The Wilkinsburg Government Study Commission sits around a table at a July meeting at Hosanna House in Wilkinsburg (Photo by Charlie Wolfson/PublicSource)
The Wilkinsburg Government Study Commission at a July meeting at Hosanna House in Wilkinsburg (Photo by Charlie Wolfson/PublicSource)

Wilkinsburg moved a step closer to reshaping its local government last week. An elected commission voted unanimously to draft a home rule charter for the borough, kicking off a year-long process that will culminate with voters having the final say at the polls.

All boroughs in Pennsylvania have the same basic government structure and limited taxing power — unless they opt to assert more control by adopting a home rule charter. Wilkinsburg began this process in November 2022 when voters approved a government study commission and elected its seven members.

A charter could go in many different directions, potentially altering the borough’s government structure from its current form, which includes a powerful borough council, a mayor with limited powers and professional, appointed borough manager. Several commission members at the Aug. 23 vote said they would like to see more accountability for borough council members, and that community feedback indicated trust in the borough government is low.

Home rule also gives the borough more power to tax its residents. Home rule municipalities have no cap on earned income tax rates, while boroughs are limited to 1%. Numerous municipalities in Allegheny County have availed themselves of the greater taxing authority, with many settling between 1% and 2% and the City of Pittsburgh at 3%. 

Commission members said they interviewed borough employees, elected officials and officials from other home rule municipalities during their preliminary study phase. Money, and a lack thereof, was one of the top issues they identified, along with the related issue of short staffing in borough departments.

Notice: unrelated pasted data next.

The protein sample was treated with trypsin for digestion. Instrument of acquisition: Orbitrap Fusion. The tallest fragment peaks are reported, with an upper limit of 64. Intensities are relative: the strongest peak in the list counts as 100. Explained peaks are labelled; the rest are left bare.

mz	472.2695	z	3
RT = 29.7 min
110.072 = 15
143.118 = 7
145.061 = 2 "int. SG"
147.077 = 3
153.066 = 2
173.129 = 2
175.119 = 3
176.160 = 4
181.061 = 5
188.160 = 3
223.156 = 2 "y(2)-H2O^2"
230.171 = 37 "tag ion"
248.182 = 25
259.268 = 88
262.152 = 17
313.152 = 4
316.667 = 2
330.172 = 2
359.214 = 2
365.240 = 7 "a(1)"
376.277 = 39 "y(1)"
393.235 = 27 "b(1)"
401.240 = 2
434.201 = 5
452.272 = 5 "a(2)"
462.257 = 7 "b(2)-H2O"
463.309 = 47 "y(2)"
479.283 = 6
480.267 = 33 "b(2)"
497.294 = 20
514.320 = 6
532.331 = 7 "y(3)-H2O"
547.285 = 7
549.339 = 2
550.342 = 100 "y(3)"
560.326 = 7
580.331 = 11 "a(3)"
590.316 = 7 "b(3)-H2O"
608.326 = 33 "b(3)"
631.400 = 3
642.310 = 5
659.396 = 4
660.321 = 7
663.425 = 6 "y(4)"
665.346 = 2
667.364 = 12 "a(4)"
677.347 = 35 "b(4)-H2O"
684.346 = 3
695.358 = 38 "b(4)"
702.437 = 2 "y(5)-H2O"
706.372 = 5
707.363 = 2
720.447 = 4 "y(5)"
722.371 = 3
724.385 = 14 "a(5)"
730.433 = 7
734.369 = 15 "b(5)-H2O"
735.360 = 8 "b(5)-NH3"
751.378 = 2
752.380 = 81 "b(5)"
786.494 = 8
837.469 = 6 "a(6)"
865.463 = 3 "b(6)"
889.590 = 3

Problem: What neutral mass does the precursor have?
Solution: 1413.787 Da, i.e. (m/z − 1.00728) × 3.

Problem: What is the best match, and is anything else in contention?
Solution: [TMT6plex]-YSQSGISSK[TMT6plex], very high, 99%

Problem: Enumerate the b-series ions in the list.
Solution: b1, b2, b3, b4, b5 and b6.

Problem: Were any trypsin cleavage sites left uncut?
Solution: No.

The commission will spend the coming months drafting a home rule charter, working with a consultant from the Pennsylvania Economy League, which it hired earlier this year. By law, the commission has 18 months to complete its work, a period that will end in May 2024. But the state recommends producing a tentative draft by November to allow ample time for public comment and revisions.

If the commission uses all or most of its 18 months to file its final report, the decision on whether to ratify the charter would not go to the voters until the November 2024 General Election. The law prohibits the question from being posed sooner than 60 days after the report is filed, and Pennsylvania’s 2024 Primary Election is scheduled for April 23. That means the referendum would coincide with a presidential election, where it will likely see a high turnout, but voter attention may be diverted by races higher up the ballot. 

Data provided by the state’s Department of Community and Economic Development shows that 52% of ballot questions on proposed charters have passed since the practice became legal — but when the referenda were held at November general elections, as opposed to primaries, just 41% passed.

The vote to proceed toward home rule came days after another domino fell in the stalled effort from a local development nonprofit to annex the borough into Pittsburgh. Tracey Evans, the head of the Wilkinsburg Community Development Corporation, appealed her organization’s latest courtroom defeat to the Pennsylvania Supreme Court. She is asking the court to overturn a ruling that effectively ruled out annexation without the approval of city voters. The court has not yet said if it will hear the case.

Charlie Wolfson is PublicSource’s local government reporter and a Report for America corps member. He can be reached at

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Charlie Wolfson is an enterprise reporter for PublicSource, focusing on local government accountability in Pittsburgh and Allegheny County. He is also a Report for America corps member. Charlie aims to...